That’s where you need to be mindful. If you spend too much time in the US and less than 330 days outside the country, you won’t pass the Physical Presence test. As a result, you won’t be eligible for the Foreign Earned Income Exclusion (FEIE).
3. The unfortunate news… you may still have to file US state taxes
As a CPA I’m sometimes the bearer of bad news when it comes to sharing actual tax requirements while living overseas. A common misconception my clients often have is that since they don’t live in their previous US state of residence anymore, they’re off the hook regarding state taxes. That, unfortunately, may not be the case, depending on where you used to live in the US.
Some states are very strict about their tax laws and may consider you a tax resident, even if you’ve lived overseas for many years. These states include:
- – California
- – Virginia
- – South Carolina
- – New Mexico
Out of all the states listed here, California is known to be one of the strictest. California doesn’t allow the use of the Foreign Earned Income Exclusion, which means if California was the state you last lived in before you moved abroad, you may have to pay California state income tax in addition to the foreign taxes in your new country of residence.
Another critical thing to note is that something as simple as a driver’s license may make you a tax resident in some states.
Thankfully, there is a strategy you might use to avoid being liable for state taxes while overseas. It requires that you carefully plan before moving abroad. You’ll need to cut ties with your former state, and establish residency in a state that doesn’t impose an income tax. Here are some smart options to consider:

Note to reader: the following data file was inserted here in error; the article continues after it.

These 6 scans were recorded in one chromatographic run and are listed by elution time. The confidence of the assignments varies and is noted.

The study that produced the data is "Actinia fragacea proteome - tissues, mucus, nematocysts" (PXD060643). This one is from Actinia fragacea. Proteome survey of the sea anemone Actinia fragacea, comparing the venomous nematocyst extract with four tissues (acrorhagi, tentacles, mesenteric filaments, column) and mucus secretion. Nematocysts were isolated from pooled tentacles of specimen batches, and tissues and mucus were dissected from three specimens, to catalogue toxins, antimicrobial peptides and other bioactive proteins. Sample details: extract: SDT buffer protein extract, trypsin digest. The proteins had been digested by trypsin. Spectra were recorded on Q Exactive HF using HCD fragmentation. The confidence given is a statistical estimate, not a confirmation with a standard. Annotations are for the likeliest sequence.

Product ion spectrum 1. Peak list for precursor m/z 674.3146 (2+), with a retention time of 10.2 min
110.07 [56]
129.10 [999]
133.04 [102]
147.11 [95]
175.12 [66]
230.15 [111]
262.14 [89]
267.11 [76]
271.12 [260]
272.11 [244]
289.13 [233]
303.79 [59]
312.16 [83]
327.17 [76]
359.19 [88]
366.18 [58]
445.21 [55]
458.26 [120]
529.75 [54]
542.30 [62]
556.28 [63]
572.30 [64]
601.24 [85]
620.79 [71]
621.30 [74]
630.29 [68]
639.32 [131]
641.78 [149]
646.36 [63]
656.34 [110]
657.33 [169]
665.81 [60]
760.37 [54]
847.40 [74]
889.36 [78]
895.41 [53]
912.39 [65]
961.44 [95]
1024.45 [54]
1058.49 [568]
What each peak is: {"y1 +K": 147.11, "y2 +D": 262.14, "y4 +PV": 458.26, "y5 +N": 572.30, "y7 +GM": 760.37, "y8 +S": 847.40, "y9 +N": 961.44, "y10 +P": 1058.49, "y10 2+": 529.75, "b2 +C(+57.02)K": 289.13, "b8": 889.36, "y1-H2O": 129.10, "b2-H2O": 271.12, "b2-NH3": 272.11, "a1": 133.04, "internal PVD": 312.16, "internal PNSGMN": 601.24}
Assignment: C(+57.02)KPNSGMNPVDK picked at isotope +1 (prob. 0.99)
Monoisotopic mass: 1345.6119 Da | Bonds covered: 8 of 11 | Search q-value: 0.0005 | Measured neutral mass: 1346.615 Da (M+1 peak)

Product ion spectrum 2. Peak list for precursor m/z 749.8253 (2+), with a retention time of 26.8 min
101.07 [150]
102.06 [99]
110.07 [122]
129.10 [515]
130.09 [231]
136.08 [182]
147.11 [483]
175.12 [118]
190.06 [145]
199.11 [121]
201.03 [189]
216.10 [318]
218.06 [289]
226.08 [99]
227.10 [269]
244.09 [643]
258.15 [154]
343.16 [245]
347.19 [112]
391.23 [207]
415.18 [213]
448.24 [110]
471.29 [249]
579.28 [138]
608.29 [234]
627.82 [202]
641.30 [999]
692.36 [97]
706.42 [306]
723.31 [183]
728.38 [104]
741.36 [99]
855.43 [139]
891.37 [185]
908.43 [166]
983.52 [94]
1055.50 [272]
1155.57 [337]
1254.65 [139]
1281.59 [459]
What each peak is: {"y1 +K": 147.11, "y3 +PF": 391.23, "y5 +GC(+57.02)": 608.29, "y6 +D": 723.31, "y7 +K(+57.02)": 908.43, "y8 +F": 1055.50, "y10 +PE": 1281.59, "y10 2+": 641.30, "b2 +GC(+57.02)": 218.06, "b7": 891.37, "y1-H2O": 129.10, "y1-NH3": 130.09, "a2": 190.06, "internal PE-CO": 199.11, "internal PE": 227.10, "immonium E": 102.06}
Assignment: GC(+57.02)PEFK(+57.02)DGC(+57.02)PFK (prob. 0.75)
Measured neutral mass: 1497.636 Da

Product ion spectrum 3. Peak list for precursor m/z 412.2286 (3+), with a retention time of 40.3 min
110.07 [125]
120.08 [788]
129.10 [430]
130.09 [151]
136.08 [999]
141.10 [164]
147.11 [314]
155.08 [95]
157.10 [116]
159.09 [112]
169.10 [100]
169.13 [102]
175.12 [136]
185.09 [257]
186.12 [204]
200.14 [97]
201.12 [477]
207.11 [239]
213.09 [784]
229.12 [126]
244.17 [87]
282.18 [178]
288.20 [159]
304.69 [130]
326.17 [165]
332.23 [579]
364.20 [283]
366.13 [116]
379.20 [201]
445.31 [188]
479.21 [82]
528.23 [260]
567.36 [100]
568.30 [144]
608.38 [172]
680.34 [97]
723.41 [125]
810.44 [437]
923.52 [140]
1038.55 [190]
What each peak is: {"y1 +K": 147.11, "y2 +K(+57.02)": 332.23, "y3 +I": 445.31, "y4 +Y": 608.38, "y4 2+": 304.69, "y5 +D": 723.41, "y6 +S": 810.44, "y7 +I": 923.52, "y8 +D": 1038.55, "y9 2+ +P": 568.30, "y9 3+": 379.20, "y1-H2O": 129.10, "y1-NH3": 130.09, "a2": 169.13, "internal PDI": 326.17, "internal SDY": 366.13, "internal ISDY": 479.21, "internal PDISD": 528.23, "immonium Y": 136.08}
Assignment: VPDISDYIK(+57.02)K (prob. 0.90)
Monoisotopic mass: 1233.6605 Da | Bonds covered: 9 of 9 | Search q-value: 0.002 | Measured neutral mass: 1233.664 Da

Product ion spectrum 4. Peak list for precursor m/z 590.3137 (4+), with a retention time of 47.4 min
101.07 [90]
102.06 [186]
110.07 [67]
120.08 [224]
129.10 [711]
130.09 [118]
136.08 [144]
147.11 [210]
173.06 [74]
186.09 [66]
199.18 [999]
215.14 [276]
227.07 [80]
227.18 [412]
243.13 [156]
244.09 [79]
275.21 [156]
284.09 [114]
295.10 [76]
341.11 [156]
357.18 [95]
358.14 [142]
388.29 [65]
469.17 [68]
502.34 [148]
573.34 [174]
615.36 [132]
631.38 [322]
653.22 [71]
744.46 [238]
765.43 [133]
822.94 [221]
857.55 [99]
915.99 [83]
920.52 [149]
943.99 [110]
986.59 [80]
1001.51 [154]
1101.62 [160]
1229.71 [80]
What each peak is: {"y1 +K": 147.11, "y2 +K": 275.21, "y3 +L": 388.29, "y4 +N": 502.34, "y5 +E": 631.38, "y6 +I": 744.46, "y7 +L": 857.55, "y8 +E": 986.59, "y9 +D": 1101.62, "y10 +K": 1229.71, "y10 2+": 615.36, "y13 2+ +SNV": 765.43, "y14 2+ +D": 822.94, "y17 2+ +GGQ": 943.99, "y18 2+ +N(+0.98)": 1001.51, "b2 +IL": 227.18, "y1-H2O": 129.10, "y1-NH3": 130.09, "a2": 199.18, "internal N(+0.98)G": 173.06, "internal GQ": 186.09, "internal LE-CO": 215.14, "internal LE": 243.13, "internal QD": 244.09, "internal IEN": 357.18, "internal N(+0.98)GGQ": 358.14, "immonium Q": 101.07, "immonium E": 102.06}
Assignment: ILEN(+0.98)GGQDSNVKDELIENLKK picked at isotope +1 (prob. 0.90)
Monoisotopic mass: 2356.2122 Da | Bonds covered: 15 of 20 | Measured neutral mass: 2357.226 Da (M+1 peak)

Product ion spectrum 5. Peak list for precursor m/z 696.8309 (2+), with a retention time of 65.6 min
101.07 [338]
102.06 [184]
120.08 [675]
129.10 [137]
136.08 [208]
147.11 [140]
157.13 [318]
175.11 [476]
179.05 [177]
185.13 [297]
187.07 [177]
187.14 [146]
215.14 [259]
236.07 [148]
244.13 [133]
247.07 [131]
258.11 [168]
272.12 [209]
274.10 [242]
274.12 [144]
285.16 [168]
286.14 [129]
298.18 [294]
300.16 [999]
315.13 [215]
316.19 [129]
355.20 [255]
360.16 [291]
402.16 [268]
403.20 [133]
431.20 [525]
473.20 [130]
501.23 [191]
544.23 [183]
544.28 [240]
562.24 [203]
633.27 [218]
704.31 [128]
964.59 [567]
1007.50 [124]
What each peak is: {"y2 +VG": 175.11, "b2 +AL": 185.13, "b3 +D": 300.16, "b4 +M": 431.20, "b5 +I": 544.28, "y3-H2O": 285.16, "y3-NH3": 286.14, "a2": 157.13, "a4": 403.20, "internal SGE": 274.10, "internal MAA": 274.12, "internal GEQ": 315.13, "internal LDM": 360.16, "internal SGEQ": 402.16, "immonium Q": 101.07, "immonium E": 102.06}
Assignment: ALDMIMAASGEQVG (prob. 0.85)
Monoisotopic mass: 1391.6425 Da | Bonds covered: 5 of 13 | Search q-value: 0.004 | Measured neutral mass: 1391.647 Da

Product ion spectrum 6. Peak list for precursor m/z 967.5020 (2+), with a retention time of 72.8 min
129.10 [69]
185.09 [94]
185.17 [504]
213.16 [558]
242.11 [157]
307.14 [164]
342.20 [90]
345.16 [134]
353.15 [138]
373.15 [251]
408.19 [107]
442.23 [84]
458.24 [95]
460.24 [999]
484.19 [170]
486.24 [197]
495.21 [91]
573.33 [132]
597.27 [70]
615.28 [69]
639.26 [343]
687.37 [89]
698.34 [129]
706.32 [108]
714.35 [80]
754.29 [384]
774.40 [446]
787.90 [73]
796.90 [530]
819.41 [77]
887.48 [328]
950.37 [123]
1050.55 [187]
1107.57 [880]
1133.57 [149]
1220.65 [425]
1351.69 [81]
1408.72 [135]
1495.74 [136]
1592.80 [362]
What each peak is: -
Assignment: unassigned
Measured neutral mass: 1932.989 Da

- – Florida
- – Texas
- – Wyoming
- – South Dakota
- – Alaska
- – Nevada
- – Washington State
Why hire a US expat tax expert?
There are many advantages to hiring a US expat tax expert to help you stay compliant with your IRS obligations.
Moving to a new country can already be stressful enough. You must find a new place to live, adapt to a different culture, and sometimes even learn a new language. Hiring a US expat tax expert to handle all of your filings goes a long way toward minimizing your headaches.
Another benefit of hiring a US expat tax expert is that it reduces risk. Your CPA will avoid any tax miscalculations as they go through your return and make sure you file on time to avoid penalties.
That’s exactly what we do at Bright!Tax. We help our expat clients remain current with their US taxes by assessing their situation and finding the best solution to save as much money as possible. Contact us today to learn more!
Get to know Jeff Chaney!
Jeff was previously a Senior Tax Associate in Andersen Tax LLC’s Private Client Services Department in Seattle. His focus before working at Bright!Tax involved partnership tax law as well as working with high net worth individuals. He started at Bright!Tax in February 2019 while living in Buenos Aires, Argentina, and is a global expert at US expat tax. Currently, Jeff resides in Seattle, WA.